The birth control pill also called the pill contains hormones that change the way the body works and prevents pregnancy. Some women use it on a daily while others just take them during emergency situations. But how safe are they?
When Kate, a 28 year old development professional was busy enjoying her honeymoon in Hawaii, she noticed a sharp pain in her leg; it almost felt like a muscle cramp so she didn’t pay much attention to it. At night, the pain was so intense, she had to go see a doctor who then ordered a scan. When the test didn’t show any cause of alarm, they forgot about it until when she passed out seven months later at an airport. Upon seeing the doctor, he ruled it out as dehydration. All this time, a massive blood clot also known as deep vein thrombosis had formed in her leg and had now broken off into smaller clots that were travelling to her lungs thus causing her symptoms.
These blood clots that had reached the lungs would mean death for Kate, if her mother who is a nurse hadn’t suggested a specialized lung test where they found multiple clots in the lungs. Her mother’s instinct had saved her. But how many more would get such a stroke of luck?
Here’s what you need to know:
Most women are still not warned about the risk of blood clots with the intake of their daily pill. The thrombosis can cause stroke, blindness, brain damage and death. Many who are using the pill are at a triple risk rate of getting blood clots; with the risk being higher with the most recent pills compared to the older versions.
The newer pill versions of progestin (the synthetic hormone found in most hormones) found in the pills called Yasmin and Yaz and desogestrel found in Desogen or Mircette have a higher blood clot risk. The most common progestin is levonorgestrel found in what we usually call ‘P2’ have a significantly lower risk.
So what do you do?
1. Pay attention to your body
Take note of any warning signs that your boy might be giving you. Kate was lucky to pay attention to her symptoms and have a mother who works as a nurse to take further precaution with her health and that saved her life. Symptoms that may indicate a clot include shortness of breath, chest pains (particularly with deep breathing), coughing up blood and swelling or warmth in your lower legs (usually one-sided). Seek immediate medical attention when you notice these signs.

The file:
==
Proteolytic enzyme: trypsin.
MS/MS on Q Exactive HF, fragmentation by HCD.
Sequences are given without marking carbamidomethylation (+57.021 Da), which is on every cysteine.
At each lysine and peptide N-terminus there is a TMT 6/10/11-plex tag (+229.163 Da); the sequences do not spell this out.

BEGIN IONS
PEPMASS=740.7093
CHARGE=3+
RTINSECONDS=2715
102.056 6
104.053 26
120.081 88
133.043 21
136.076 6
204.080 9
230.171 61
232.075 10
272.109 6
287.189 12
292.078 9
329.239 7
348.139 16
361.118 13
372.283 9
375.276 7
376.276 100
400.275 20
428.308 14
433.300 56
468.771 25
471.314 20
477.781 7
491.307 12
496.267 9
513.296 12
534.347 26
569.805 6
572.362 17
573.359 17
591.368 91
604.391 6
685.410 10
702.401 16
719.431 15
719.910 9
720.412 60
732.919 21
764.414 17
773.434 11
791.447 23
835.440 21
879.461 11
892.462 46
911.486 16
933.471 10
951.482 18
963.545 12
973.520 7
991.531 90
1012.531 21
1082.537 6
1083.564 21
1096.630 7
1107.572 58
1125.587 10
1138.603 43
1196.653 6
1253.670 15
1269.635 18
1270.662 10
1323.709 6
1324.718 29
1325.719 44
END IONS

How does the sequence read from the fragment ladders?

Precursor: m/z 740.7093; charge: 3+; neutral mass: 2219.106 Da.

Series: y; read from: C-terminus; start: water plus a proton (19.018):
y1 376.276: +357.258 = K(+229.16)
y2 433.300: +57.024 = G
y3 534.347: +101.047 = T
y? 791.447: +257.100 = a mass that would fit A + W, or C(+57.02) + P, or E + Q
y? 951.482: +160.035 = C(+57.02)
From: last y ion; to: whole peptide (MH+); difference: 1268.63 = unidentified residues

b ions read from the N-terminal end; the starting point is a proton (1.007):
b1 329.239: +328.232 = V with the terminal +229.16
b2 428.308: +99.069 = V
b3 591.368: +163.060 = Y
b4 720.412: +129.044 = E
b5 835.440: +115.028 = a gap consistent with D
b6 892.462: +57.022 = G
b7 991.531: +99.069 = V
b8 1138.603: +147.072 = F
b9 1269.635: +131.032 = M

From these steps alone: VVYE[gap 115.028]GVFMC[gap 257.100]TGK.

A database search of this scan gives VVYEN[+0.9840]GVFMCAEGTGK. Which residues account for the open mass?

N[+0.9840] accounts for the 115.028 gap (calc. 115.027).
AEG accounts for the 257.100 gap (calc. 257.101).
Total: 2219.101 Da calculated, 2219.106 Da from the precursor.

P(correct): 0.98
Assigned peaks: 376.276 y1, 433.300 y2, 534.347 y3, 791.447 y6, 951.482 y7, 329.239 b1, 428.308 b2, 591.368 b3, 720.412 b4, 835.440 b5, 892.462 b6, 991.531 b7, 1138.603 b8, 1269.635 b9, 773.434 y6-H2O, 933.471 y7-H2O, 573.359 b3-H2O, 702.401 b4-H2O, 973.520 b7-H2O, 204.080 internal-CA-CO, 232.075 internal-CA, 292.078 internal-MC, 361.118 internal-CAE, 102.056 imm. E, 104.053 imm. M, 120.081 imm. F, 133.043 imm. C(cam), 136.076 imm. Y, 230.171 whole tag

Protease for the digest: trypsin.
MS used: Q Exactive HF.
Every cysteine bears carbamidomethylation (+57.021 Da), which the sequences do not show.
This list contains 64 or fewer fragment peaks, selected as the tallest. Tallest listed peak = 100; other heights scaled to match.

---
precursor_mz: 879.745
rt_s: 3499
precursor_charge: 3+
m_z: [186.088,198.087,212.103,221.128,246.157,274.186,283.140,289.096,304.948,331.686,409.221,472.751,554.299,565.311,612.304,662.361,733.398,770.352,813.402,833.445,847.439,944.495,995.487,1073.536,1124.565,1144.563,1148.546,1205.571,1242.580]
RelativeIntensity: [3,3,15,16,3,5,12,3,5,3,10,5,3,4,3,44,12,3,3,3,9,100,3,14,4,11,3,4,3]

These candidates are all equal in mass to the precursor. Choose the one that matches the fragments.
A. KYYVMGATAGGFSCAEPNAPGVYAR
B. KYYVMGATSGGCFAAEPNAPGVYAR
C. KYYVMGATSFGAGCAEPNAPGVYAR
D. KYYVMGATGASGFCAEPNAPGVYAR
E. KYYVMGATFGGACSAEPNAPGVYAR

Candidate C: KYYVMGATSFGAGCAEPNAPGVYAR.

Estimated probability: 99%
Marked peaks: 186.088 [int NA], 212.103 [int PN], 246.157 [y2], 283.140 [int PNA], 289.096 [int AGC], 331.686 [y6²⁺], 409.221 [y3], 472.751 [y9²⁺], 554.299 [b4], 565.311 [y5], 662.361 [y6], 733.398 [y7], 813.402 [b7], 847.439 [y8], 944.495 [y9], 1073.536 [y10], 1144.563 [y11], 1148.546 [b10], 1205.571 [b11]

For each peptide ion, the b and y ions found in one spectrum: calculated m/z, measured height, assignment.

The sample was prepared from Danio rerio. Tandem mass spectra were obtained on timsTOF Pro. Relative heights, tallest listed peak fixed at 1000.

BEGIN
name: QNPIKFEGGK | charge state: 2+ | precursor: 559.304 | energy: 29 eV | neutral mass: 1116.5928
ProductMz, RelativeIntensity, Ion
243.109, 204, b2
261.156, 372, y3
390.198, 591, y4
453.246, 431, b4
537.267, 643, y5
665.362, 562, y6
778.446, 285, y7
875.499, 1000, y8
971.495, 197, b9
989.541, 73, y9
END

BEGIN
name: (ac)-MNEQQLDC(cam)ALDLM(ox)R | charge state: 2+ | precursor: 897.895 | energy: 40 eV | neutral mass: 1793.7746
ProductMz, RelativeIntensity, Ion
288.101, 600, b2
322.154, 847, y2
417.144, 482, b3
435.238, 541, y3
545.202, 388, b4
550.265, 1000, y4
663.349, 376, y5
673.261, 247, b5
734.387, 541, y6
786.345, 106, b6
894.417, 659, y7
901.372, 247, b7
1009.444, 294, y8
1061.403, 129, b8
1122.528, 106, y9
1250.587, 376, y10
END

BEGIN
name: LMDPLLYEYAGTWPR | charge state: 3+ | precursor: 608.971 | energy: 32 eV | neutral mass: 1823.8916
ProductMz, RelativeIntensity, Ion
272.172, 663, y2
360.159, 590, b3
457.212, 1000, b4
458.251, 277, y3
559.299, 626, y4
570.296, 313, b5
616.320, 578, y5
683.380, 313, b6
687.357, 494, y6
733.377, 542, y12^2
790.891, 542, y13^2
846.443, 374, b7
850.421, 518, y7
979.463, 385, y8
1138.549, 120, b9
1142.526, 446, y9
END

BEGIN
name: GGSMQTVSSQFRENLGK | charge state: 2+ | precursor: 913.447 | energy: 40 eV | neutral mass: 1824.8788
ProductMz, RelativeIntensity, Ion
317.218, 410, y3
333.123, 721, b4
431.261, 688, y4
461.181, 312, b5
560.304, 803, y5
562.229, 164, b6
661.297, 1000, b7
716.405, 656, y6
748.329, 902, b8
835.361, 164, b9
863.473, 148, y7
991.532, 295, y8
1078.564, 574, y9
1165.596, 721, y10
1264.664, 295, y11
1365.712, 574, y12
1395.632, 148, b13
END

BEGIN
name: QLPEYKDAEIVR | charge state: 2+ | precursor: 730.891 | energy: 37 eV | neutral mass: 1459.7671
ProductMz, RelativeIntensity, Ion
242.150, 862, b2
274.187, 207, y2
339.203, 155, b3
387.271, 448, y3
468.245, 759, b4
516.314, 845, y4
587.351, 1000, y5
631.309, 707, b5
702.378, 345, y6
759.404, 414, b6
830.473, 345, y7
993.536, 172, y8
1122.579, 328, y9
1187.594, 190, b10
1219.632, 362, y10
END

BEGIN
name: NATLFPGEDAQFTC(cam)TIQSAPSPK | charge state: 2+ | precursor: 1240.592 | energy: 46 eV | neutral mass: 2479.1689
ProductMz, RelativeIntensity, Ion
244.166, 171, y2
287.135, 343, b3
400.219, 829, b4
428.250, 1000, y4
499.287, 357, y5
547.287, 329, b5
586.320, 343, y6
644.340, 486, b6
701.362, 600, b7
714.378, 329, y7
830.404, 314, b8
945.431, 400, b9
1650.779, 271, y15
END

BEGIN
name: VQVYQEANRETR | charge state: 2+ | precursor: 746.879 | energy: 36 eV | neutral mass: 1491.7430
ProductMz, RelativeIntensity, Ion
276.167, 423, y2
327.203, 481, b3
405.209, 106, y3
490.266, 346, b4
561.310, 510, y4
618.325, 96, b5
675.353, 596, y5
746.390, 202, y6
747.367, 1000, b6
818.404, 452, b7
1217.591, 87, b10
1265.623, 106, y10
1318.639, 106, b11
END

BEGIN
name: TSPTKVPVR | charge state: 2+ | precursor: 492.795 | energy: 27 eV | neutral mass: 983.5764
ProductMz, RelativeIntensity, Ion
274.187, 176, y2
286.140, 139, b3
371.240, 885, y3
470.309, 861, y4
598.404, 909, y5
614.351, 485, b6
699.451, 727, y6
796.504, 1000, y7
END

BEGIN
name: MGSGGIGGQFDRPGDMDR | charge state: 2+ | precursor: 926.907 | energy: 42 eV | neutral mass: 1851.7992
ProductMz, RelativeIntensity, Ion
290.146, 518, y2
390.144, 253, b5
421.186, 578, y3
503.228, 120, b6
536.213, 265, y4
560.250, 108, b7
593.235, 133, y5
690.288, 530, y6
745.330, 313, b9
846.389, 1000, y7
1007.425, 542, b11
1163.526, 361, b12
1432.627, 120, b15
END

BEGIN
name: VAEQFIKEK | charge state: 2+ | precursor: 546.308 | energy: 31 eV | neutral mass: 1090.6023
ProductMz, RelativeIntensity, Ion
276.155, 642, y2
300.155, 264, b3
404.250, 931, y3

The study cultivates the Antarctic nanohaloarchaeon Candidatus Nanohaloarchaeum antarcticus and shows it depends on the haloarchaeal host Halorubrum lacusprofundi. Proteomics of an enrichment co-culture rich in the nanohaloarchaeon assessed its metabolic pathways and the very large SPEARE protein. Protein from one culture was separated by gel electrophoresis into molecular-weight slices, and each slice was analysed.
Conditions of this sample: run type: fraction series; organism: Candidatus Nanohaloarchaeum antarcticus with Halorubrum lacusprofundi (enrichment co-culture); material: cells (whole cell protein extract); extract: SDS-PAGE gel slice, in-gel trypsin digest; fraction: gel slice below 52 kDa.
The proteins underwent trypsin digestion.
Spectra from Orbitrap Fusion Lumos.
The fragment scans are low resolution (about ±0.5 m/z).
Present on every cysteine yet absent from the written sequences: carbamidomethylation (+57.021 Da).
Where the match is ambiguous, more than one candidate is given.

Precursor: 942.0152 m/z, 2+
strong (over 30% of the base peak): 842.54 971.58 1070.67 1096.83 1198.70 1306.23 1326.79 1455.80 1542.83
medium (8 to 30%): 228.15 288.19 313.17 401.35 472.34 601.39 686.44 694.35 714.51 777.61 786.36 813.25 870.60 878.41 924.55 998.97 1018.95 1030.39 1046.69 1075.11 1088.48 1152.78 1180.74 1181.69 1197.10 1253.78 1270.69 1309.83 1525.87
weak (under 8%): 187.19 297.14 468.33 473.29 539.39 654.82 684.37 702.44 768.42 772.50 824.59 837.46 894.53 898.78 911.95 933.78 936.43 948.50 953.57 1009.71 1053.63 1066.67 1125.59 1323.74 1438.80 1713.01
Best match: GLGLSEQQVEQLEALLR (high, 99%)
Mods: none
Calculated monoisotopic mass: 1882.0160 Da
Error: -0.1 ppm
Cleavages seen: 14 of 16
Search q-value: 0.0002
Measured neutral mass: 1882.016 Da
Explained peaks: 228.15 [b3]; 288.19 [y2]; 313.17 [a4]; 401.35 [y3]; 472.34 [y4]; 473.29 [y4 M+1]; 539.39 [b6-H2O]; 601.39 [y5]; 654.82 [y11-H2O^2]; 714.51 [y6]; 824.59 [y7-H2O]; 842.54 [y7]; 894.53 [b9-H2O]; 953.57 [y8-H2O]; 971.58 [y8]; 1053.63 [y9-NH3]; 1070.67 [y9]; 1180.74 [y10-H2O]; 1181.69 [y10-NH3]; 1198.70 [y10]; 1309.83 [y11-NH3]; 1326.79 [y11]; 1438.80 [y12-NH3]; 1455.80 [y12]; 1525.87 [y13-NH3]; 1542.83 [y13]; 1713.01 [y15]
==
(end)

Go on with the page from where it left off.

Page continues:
2. Take care of your health:
People who suffer from chronic medical conditions e.g. cancer, arthritis and heart or lung disease are majorly likely to affect the risk of getting clots. If you do suffer from any of those illnesses, it’s safer when you have regular checkups to rule out any formation of clots.
The issue of weight is also a risk factor in getting clots. Being overweight or obese increases the pressure in the veins in your legs and pelvis, thus increasing the chances of getting clots. Get your BMI (body mass index) checked and get to know where you stand.
4. As you fly
Some people undergo long distance air travel and most of this time is spent while immobile. This may bring about a travel-related clot though the chances are minimal. Get in the habit of fidgeting when you’re sitting. Wiggle your toes and stretch your legs to keep the flow of blood moving.
While you don’t need to be overwhelmingly alarmed and immediately go and throw out your pills, you should definitely be aware of the risks that consumption of the pill brings. And if you do have any concerns about the pill and how to take them, go see a doctor. Prevention is definitely way better than cure.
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